The Denali is a hefty 6.3 pounds, though it's still not as heavy as our early 2000s Arc'teryx Bora 80 liter pack. Mountaineering and backpacking backpacks have come a long way in a relatively short amount of time, with lighter materials and simpler suspension.
However, durability is wildly important when you're on a weeks-long expedition, so we didn't penalize this pack too much for being so much heavier. Plus, as you add volume and carry more stuff, you need more robust materials and beefier suspension.
The Denali carried comfortably in a broad range of situations, which is relevant to a climb of, say, Denali (one of the 'Seven Summits'), where you will be hauling loads to a high camp, then carrying a relatively light and empty pack back down to your current camp. The frame above the shoulder straps curves gently away from the head, and there is a semi-circular cutout where your head typically rests. We enjoyed the drastically improved range of motion and comfort for our head and neck while carrying this pack.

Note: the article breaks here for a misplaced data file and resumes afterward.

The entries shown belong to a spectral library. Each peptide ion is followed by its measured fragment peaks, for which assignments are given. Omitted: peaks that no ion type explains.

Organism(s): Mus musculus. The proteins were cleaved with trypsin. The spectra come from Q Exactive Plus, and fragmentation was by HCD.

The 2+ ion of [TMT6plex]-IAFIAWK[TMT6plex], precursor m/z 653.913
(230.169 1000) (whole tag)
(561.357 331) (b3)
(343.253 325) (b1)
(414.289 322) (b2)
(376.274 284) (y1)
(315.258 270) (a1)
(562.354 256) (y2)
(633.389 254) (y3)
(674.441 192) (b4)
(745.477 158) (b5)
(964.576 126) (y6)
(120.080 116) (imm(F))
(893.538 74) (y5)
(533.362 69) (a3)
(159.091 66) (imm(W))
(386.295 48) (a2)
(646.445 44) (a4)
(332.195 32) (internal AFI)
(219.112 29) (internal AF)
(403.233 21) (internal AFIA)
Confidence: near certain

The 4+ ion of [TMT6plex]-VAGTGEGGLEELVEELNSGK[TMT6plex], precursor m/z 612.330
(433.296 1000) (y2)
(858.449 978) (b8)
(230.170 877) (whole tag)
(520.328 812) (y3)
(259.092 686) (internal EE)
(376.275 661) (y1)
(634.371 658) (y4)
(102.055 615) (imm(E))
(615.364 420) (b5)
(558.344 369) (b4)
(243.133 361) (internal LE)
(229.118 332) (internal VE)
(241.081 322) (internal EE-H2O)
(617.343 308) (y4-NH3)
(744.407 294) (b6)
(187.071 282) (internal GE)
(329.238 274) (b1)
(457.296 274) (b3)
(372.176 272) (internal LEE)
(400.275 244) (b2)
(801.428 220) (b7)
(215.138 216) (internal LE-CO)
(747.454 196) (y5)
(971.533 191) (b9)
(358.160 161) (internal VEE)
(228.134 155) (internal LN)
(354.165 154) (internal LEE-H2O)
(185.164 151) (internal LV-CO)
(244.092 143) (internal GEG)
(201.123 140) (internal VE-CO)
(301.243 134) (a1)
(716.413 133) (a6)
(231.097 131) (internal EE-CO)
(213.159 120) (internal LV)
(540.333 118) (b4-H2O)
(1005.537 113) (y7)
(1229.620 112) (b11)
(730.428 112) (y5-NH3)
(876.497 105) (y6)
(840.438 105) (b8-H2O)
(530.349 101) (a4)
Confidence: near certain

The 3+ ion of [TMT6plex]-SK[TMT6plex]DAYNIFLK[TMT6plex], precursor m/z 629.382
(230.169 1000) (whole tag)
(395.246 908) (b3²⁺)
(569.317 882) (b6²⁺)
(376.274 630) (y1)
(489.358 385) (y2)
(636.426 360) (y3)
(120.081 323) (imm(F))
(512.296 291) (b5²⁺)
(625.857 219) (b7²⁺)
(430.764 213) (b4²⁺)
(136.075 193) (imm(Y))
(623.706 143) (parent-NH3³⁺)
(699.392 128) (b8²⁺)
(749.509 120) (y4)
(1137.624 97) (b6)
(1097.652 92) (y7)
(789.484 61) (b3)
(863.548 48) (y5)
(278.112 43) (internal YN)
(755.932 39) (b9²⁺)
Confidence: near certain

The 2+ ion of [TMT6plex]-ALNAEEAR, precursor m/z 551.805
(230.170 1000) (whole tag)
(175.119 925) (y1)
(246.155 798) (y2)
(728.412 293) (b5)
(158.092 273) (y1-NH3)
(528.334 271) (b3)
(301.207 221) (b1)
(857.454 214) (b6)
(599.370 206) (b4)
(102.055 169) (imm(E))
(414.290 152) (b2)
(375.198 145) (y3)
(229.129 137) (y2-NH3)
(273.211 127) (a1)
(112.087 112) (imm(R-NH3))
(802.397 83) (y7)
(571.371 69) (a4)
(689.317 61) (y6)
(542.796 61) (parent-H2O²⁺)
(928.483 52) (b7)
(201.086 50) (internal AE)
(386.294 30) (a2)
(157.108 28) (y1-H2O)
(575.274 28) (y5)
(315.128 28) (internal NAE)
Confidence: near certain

We hauled expedition sleds with this pack as well, and we were impressed by the balance and relative comfort. This is likely because Gregory designed specific pull loops which are perfectly oriented to haul a sled efficiently. We've been rigging sleds onto backpacks without them for years, but those haul loops do make it ride just a little bit better, and they don't add any notable weight, bulk, or hassle. They also make attaching a sled to the pack significantly easier, especially while wearing gloves.
The Denali has thicker padding, which is still a mainstay feature of heavy packs (in lighter models, we much prefer thin, stiff padding), but it is relatively rigid and durable. We liked the stiffness more than the softer padding you find in some 70-liter (large) backpacking backpacks. The padding is more important than one might initially think; when you put on a big, well-padded model in the store, this soft padding feels comfy, like a cloud on your back.